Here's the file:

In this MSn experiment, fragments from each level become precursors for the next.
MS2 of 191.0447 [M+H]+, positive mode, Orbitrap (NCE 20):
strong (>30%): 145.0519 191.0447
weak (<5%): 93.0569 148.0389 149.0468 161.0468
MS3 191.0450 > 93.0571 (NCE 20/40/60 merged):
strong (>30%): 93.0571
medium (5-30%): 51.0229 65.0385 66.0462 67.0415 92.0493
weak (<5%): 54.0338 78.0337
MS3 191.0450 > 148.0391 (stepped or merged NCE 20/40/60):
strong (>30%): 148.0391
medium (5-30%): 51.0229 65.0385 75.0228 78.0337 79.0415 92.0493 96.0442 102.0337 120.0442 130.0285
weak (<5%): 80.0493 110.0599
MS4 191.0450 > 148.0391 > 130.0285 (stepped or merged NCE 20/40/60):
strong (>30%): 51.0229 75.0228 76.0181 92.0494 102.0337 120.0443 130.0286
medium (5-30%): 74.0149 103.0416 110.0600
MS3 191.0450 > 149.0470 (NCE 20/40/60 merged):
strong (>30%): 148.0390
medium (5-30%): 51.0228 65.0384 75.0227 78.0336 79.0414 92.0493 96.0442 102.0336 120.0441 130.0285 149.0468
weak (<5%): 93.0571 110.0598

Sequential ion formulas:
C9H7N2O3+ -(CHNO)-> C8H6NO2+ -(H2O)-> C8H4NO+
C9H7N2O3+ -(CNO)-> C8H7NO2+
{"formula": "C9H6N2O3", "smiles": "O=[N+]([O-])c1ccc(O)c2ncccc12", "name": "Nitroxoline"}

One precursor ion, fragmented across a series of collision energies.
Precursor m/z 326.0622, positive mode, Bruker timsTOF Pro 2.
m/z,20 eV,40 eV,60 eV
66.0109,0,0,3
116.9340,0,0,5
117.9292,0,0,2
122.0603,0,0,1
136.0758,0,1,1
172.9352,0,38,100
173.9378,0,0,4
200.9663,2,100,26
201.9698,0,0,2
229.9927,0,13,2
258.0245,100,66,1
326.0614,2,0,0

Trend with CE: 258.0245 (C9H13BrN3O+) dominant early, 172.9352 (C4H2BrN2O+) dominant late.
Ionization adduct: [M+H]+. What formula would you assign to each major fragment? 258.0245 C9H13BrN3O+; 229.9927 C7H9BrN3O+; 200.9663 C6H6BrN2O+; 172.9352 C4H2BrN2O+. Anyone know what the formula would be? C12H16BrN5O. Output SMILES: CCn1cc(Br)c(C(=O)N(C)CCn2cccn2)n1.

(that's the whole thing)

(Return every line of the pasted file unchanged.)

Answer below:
In this MSn experiment, fragments from each level become precursors for the next.
MS2 of 191.0447 [M+H]+, positive mode, Orbitrap (NCE 20):
strong (>30%): 145.0519 191.0447
weak (<5%): 93.0569 148.0389 149.0468 161.0468
MS3 191.0450 > 93.0571 (NCE 20/40/60 merged):
strong (>30%): 93.0571
medium (5-30%): 51.0229 65.0385 66.0462 67.0415 92.0493
weak (<5%): 54.0338 78.0337
MS3 191.0450 > 148.0391 (stepped or merged NCE 20/40/60):
strong (>30%): 148.0391
medium (5-30%): 51.0229 65.0385 75.0228 78.0337 79.0415 92.0493 96.0442 102.0337 120.0442 130.0285
weak (<5%): 80.0493 110.0599
MS4 191.0450 > 148.0391 > 130.0285 (stepped or merged NCE 20/40/60):
strong (>30%): 51.0229 75.0228 76.0181 92.0494 102.0337 120.0443 130.0286
medium (5-30%): 74.0149 103.0416 110.0600
MS3 191.0450 > 149.0470 (NCE 20/40/60 merged):
strong (>30%): 148.0390
medium (5-30%): 51.0228 65.0384 75.0227 78.0336 79.0414 92.0493 96.0442 102.0336 120.0441 130.0285 149.0468
weak (<5%): 93.0571 110.0598

Sequential ion formulas:
C9H7N2O3+ -(CHNO)-> C8H6NO2+ -(H2O)-> C8H4NO+
C9H7N2O3+ -(CNO)-> C8H7NO2+
{"formula": "C9H6N2O3", "smiles": "O=[N+]([O-])c1ccc(O)c2ncccc12", "name": "Nitroxoline"}

One precursor ion, fragmented across a series of collision energies.
Precursor m/z 326.0622, positive mode, Bruker timsTOF Pro 2.
m/z,20 eV,40 eV,60 eV
66.0109,0,0,3
116.9340,0,0,5
117.9292,0,0,2
122.0603,0,0,1
136.0758,0,1,1
172.9352,0,38,100
173.9378,0,0,4
200.9663,2,100,26
201.9698,0,0,2
229.9927,0,13,2
258.0245,100,66,1
326.0614,2,0,0

Trend with CE: 258.0245 (C9H13BrN3O+) dominant early, 172.9352 (C4H2BrN2O+) dominant late.
Ionization adduct: [M+H]+. What formula would you assign to each major fragment? 258.0245 C9H13BrN3O+; 229.9927 C7H9BrN3O+; 200.9663 C6H6BrN2O+; 172.9352 C4H2BrN2O+. Anyone know what the formula would be? C12H16BrN5O. Output SMILES: CCn1cc(Br)c(C(=O)N(C)CCn2cccn2)n1.